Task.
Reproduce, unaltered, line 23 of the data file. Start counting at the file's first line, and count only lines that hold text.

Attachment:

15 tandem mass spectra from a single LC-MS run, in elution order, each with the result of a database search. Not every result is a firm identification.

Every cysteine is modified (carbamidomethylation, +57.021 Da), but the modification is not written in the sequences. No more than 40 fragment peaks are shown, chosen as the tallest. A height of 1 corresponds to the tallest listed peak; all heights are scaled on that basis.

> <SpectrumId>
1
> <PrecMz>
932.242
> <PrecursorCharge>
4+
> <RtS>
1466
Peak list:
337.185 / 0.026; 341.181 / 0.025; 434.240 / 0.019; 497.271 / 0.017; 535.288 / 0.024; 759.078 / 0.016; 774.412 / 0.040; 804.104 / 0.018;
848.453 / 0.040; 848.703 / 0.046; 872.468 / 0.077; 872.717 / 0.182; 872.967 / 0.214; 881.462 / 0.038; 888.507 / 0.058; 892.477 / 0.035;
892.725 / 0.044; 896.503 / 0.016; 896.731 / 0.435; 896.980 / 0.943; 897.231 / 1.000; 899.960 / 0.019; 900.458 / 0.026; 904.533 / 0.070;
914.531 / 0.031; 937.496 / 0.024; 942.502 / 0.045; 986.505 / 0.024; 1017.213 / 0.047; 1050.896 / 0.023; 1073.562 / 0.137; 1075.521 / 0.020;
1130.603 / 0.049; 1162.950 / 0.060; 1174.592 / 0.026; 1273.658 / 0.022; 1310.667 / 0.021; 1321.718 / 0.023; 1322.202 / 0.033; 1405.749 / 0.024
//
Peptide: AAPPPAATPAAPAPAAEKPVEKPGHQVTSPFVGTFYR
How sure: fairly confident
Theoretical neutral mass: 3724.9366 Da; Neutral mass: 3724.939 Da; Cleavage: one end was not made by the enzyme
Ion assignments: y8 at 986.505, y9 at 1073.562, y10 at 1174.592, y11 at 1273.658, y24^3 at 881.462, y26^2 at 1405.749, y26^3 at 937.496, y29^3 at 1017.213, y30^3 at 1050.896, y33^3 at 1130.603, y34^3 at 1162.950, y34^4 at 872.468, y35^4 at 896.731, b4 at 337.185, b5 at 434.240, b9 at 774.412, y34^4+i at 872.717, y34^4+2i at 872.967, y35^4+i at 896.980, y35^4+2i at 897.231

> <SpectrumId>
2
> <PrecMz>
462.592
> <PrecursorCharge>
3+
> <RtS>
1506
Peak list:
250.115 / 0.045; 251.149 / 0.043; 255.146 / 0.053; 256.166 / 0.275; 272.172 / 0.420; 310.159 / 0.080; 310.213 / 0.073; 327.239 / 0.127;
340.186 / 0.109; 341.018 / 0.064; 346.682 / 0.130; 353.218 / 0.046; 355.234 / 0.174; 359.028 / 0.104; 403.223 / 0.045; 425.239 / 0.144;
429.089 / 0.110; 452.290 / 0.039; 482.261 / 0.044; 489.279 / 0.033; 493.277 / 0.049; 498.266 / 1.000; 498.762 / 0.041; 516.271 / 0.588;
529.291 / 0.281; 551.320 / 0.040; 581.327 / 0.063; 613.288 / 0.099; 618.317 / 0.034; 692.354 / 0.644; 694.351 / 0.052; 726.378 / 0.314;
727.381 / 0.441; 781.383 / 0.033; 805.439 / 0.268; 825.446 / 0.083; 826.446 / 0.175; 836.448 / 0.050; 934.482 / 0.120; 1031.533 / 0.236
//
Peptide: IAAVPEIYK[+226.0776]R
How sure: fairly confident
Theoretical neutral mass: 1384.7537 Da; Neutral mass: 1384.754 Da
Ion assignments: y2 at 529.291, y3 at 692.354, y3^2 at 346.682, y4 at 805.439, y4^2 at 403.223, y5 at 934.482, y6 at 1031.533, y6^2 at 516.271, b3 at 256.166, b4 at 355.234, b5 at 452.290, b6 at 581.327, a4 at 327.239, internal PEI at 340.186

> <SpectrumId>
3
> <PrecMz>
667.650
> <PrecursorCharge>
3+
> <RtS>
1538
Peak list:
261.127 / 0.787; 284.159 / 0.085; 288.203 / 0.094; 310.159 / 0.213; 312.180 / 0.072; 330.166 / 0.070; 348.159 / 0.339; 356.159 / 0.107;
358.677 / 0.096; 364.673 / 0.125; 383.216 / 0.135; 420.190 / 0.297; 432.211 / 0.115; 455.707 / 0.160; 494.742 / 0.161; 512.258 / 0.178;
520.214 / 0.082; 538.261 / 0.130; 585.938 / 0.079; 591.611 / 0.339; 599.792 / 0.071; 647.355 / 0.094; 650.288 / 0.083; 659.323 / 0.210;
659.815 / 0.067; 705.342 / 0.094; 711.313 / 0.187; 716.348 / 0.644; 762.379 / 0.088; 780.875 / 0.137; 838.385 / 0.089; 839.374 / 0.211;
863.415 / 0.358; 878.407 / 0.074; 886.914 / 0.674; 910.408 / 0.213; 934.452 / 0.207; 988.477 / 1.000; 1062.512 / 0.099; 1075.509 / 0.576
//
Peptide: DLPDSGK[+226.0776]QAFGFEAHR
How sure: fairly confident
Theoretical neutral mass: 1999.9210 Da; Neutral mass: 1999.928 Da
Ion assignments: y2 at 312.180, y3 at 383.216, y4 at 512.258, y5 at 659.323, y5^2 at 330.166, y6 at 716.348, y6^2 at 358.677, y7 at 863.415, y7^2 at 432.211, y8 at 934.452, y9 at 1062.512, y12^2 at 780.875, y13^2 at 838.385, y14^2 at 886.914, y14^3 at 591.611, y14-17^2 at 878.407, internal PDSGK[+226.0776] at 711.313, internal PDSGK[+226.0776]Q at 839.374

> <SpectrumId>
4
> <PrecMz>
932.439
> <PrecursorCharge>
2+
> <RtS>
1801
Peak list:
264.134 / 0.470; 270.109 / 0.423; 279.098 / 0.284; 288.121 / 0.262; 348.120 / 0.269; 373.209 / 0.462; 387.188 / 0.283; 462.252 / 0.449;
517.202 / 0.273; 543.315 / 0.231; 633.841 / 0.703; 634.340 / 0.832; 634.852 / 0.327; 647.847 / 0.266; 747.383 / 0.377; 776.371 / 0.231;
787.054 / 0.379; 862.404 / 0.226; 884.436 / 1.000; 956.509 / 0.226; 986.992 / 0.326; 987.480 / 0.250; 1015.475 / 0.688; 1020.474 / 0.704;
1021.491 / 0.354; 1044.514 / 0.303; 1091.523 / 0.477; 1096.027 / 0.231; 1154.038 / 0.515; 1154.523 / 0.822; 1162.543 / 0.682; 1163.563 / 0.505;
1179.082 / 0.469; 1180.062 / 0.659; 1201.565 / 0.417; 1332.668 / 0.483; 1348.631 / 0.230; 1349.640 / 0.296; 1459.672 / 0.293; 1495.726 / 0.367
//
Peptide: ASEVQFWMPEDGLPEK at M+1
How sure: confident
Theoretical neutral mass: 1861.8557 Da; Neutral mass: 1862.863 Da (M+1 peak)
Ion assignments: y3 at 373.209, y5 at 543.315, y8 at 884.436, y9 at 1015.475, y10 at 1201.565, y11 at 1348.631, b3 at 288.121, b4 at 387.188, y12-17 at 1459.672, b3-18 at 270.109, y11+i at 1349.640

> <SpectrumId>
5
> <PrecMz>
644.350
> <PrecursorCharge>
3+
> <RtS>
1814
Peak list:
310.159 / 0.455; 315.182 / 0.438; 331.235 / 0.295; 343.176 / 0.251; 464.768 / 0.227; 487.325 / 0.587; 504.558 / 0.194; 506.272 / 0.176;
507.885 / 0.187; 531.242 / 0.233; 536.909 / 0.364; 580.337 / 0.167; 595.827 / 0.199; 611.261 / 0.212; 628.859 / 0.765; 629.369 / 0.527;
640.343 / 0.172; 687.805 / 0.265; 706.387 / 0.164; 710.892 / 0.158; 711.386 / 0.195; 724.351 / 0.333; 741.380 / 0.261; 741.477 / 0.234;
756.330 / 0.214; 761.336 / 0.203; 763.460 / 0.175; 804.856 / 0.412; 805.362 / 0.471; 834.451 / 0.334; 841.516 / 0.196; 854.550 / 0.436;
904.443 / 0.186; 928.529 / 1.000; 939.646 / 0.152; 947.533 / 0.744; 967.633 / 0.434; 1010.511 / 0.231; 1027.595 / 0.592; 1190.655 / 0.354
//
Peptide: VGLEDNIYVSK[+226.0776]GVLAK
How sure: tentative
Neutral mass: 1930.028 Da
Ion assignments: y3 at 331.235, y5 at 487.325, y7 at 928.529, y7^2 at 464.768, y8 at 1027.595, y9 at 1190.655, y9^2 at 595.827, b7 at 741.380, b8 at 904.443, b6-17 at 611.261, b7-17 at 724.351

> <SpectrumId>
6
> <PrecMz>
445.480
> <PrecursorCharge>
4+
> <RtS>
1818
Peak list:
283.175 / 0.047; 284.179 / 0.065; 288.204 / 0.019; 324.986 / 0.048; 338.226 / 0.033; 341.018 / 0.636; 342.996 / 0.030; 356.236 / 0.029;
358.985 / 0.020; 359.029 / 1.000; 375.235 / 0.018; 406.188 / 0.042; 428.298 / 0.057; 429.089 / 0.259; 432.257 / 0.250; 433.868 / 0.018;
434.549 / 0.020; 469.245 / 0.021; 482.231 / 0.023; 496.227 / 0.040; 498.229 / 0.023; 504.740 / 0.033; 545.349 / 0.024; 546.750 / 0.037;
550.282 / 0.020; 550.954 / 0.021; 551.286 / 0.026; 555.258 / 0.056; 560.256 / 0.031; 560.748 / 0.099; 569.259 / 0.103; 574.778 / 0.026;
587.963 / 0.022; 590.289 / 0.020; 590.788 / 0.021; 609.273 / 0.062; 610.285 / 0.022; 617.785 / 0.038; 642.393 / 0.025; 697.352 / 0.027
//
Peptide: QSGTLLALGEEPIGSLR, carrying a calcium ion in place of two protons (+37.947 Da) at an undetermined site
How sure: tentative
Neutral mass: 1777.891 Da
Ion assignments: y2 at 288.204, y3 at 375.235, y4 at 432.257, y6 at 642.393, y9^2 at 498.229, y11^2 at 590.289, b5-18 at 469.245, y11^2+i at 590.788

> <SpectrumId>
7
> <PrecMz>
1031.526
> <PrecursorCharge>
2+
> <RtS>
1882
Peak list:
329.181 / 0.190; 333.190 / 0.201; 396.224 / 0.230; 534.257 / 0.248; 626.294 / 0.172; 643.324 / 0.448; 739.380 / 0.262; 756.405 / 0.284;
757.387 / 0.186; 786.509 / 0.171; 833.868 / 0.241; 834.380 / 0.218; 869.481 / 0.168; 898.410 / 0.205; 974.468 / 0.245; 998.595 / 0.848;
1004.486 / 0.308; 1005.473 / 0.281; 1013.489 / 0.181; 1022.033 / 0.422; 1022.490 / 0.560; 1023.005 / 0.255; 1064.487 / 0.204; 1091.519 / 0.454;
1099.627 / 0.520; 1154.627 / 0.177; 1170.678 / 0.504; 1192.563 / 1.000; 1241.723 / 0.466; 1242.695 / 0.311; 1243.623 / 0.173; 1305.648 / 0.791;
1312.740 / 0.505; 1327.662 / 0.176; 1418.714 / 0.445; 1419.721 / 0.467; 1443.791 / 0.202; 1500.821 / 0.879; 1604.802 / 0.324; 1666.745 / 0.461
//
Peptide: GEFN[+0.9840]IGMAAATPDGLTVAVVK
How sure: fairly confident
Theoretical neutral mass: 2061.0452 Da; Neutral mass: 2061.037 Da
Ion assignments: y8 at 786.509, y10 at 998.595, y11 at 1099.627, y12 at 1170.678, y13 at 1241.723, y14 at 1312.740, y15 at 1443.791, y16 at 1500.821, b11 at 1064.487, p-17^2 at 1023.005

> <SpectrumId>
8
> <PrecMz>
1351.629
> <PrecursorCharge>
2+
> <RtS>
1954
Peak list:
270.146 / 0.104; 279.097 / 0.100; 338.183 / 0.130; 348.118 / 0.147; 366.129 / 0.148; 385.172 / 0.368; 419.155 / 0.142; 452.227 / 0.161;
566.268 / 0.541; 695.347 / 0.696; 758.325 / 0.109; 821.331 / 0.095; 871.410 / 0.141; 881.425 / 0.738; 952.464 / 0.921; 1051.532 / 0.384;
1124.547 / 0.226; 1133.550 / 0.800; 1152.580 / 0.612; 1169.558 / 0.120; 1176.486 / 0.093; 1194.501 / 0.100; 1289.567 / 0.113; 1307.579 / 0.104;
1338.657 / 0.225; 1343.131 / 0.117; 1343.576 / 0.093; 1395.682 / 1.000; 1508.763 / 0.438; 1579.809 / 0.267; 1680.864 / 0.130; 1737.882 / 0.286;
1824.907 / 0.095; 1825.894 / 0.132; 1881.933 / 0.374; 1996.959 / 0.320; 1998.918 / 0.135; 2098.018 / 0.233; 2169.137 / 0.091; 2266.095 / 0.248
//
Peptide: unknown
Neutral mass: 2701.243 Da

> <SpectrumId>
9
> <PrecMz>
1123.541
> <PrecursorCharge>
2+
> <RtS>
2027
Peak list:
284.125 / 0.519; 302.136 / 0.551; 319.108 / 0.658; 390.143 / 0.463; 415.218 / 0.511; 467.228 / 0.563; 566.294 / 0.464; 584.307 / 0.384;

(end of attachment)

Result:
2